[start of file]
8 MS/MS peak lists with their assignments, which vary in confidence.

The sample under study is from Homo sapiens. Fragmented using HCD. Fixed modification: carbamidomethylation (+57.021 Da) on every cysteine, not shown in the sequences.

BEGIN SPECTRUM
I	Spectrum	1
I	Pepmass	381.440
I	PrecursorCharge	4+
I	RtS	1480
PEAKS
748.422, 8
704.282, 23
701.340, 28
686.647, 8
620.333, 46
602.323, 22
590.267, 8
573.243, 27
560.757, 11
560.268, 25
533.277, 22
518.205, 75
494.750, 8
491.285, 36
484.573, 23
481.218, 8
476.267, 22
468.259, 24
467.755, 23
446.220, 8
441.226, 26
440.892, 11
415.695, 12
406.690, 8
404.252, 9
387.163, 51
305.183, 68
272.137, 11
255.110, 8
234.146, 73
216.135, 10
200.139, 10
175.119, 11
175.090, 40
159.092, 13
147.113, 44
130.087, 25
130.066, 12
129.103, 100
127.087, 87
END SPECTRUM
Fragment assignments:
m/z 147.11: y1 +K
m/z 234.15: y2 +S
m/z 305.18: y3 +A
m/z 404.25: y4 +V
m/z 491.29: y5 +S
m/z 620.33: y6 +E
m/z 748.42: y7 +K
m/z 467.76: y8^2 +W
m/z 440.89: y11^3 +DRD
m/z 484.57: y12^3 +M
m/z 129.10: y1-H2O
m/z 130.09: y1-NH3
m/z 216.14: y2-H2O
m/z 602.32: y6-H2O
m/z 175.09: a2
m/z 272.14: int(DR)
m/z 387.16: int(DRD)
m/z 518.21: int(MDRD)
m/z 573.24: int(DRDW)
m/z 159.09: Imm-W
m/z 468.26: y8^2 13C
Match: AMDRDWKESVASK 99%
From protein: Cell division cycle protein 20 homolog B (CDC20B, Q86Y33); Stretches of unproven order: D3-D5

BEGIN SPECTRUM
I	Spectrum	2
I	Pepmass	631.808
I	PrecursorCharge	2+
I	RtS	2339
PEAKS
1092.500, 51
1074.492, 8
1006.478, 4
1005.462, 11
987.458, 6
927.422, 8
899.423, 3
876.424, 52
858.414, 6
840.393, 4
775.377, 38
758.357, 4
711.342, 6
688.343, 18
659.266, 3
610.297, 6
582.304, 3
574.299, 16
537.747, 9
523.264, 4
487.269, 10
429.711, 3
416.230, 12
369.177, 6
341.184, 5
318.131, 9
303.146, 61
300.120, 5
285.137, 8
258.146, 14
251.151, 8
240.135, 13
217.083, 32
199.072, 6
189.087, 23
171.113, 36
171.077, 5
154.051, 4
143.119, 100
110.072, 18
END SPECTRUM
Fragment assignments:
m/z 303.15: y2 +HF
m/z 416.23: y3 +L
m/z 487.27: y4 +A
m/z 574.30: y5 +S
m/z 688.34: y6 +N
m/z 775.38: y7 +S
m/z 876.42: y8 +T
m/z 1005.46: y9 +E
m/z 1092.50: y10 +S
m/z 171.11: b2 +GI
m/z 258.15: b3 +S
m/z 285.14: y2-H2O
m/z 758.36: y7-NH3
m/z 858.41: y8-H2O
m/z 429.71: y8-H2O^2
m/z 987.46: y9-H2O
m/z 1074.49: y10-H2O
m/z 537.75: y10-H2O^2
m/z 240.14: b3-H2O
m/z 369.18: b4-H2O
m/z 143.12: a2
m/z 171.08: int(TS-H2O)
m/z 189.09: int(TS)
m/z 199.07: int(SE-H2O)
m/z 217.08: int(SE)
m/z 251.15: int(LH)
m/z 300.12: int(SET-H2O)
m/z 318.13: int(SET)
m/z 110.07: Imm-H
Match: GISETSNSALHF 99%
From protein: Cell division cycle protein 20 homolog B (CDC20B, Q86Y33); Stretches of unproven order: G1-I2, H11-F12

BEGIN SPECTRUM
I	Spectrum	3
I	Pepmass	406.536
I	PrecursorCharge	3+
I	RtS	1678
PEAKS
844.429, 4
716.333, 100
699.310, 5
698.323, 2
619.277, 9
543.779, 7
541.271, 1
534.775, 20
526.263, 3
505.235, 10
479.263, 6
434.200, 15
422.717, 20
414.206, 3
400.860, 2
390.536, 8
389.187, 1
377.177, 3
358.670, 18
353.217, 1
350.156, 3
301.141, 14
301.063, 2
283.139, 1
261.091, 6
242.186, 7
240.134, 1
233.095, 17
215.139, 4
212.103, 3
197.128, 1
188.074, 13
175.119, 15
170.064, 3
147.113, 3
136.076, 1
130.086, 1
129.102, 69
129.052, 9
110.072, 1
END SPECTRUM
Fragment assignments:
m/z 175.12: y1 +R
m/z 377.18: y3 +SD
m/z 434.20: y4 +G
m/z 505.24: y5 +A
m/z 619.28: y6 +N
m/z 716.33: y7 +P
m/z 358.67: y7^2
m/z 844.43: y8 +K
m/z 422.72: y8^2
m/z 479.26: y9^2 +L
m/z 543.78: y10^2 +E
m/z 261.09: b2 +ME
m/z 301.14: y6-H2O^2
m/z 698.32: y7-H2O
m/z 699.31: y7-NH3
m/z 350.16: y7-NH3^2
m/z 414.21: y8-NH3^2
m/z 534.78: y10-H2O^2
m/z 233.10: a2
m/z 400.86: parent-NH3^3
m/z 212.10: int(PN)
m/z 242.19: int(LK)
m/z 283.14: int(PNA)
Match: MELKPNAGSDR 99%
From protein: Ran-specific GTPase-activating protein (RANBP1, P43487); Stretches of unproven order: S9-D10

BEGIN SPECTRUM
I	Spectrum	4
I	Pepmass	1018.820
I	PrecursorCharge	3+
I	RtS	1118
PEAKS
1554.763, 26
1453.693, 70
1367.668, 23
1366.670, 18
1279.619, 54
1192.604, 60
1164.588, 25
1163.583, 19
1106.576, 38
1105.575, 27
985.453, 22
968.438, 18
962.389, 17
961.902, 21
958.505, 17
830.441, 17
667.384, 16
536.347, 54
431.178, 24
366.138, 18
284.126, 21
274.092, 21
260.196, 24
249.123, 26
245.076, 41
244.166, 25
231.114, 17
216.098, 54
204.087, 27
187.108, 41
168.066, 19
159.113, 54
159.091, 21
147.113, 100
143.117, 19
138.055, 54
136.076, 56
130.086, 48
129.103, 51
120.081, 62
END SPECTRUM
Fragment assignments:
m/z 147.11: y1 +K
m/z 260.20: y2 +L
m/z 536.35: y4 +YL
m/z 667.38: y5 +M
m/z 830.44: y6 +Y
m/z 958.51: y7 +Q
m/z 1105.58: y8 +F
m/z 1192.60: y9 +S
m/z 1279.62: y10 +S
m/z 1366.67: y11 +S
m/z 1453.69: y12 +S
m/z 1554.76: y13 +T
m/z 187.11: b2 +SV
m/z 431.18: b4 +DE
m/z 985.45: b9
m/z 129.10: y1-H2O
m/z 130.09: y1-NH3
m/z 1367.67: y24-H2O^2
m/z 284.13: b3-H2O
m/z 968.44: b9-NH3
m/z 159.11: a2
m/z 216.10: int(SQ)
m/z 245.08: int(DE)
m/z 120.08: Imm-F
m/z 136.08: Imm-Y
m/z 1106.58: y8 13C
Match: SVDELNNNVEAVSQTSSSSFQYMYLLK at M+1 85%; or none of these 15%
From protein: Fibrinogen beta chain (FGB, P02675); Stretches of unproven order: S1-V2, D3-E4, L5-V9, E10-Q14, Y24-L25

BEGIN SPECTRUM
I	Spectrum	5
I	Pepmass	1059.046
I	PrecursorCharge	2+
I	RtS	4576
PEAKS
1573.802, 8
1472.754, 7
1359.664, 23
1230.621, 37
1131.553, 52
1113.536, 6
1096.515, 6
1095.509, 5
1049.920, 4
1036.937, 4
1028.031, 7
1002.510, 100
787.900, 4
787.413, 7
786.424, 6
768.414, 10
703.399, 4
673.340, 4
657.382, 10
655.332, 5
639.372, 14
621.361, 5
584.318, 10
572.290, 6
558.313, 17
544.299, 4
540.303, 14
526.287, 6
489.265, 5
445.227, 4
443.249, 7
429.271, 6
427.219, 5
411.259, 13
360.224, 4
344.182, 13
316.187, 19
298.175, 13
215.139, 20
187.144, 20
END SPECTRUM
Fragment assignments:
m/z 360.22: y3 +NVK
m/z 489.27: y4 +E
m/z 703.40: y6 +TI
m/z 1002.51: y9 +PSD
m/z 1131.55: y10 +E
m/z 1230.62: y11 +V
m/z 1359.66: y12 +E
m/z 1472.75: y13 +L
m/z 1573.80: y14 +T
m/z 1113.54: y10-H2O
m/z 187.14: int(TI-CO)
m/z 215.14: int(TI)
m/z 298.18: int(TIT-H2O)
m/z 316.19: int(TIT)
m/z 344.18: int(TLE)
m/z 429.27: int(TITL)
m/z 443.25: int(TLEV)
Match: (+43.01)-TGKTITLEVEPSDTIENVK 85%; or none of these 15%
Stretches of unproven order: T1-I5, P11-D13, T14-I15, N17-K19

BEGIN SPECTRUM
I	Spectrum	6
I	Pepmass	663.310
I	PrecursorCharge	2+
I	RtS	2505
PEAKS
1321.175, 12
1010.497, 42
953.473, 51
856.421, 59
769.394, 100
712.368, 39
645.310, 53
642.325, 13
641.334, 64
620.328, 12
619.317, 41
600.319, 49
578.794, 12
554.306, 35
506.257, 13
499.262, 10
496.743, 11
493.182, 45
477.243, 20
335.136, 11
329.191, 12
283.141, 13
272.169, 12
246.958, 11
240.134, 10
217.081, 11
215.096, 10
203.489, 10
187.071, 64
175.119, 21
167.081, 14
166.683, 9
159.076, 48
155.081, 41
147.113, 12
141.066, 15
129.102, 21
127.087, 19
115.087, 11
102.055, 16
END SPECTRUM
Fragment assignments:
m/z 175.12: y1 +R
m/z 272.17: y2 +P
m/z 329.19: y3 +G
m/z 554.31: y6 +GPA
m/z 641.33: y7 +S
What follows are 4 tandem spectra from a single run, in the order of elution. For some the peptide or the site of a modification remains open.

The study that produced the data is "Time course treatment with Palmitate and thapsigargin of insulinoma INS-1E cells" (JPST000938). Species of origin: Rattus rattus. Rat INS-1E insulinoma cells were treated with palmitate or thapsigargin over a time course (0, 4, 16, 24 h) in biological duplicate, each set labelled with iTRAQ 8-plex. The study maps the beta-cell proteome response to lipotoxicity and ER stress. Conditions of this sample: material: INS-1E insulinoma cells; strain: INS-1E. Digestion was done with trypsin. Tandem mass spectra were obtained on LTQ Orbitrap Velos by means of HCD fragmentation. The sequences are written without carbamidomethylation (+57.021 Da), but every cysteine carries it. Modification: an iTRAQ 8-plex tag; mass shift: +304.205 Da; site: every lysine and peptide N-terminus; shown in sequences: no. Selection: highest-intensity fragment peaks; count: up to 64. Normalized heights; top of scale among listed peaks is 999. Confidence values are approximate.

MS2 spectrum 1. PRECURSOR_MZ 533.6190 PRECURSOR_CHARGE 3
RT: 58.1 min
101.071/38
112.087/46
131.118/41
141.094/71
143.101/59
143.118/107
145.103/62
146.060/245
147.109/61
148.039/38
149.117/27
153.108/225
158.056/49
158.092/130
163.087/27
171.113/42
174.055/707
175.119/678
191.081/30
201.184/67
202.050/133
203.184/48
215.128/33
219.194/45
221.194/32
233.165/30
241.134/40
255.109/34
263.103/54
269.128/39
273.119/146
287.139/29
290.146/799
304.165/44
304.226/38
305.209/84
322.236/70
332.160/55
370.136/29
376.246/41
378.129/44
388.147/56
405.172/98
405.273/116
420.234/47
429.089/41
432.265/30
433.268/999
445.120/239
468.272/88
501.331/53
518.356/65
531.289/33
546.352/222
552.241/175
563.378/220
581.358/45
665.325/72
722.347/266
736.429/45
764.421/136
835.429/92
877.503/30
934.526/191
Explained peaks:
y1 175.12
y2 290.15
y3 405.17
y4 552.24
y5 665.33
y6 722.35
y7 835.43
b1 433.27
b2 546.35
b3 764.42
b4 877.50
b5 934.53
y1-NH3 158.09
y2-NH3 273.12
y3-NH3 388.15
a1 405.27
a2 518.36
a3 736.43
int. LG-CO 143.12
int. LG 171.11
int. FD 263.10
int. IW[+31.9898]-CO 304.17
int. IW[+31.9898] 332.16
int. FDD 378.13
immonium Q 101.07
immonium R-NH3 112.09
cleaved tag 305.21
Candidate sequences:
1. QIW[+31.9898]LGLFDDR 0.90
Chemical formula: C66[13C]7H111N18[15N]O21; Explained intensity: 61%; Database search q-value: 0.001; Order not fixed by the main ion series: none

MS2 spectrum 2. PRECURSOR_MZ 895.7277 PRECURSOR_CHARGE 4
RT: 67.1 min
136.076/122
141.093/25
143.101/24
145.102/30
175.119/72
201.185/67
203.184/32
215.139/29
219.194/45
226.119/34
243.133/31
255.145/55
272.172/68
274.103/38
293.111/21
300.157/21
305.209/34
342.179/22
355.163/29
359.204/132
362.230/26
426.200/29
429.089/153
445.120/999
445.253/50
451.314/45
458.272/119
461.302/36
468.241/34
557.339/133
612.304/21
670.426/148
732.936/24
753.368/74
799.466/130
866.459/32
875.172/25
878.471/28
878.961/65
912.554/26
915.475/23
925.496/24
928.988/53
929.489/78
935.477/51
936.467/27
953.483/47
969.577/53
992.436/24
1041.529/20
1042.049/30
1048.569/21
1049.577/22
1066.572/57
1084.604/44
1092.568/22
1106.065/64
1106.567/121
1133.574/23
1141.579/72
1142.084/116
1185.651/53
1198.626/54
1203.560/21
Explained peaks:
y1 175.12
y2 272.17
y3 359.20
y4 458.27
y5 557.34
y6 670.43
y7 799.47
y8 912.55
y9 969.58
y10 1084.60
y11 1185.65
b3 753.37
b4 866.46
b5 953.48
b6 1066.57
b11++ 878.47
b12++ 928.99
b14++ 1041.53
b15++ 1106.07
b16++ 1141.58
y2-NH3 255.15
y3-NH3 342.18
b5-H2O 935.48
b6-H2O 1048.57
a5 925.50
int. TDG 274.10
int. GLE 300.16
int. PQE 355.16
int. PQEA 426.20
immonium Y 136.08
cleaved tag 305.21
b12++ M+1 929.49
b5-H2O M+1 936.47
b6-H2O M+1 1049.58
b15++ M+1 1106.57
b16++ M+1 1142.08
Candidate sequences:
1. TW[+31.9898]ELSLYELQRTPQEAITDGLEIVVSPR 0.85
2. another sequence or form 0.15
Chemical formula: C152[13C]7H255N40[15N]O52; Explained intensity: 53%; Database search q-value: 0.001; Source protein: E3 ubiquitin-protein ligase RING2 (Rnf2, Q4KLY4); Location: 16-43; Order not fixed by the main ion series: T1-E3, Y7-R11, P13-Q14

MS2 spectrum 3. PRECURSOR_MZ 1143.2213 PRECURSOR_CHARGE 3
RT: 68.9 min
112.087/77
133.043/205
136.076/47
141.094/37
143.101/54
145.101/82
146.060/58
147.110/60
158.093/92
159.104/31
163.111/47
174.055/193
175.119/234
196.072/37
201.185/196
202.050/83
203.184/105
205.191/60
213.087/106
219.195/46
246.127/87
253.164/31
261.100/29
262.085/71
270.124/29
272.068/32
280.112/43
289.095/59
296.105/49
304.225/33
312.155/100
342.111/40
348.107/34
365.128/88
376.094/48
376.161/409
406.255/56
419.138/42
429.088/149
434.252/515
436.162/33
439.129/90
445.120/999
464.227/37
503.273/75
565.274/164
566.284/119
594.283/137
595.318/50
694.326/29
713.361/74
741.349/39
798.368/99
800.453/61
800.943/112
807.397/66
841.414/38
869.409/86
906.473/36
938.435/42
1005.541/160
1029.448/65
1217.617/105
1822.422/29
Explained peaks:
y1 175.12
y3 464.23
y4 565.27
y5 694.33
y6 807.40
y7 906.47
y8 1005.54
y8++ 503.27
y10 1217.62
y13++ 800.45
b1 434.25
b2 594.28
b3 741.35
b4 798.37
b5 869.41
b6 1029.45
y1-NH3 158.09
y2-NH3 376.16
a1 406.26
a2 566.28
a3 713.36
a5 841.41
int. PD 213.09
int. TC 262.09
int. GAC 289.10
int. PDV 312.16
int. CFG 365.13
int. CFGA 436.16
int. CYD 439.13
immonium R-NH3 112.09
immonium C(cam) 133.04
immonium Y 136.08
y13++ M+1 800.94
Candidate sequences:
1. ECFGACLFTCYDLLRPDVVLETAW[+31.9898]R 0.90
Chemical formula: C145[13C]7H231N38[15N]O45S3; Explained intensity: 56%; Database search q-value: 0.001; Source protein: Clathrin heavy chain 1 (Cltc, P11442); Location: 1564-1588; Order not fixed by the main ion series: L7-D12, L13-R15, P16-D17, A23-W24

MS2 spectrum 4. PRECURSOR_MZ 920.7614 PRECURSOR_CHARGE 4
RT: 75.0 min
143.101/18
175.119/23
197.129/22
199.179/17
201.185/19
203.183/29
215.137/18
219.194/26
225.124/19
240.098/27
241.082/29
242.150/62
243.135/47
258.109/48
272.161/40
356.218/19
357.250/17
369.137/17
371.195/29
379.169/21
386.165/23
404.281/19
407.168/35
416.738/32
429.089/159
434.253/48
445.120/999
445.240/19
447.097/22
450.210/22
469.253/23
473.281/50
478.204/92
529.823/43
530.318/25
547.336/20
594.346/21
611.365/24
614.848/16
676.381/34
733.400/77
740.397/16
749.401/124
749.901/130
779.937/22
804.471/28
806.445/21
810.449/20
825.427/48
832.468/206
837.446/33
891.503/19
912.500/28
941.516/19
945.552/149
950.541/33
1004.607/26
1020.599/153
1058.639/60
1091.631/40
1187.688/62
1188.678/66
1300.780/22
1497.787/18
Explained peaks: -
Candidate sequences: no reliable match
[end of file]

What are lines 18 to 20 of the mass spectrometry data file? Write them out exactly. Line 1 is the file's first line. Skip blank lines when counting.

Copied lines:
560.268, 25
533.277, 22
518.205, 75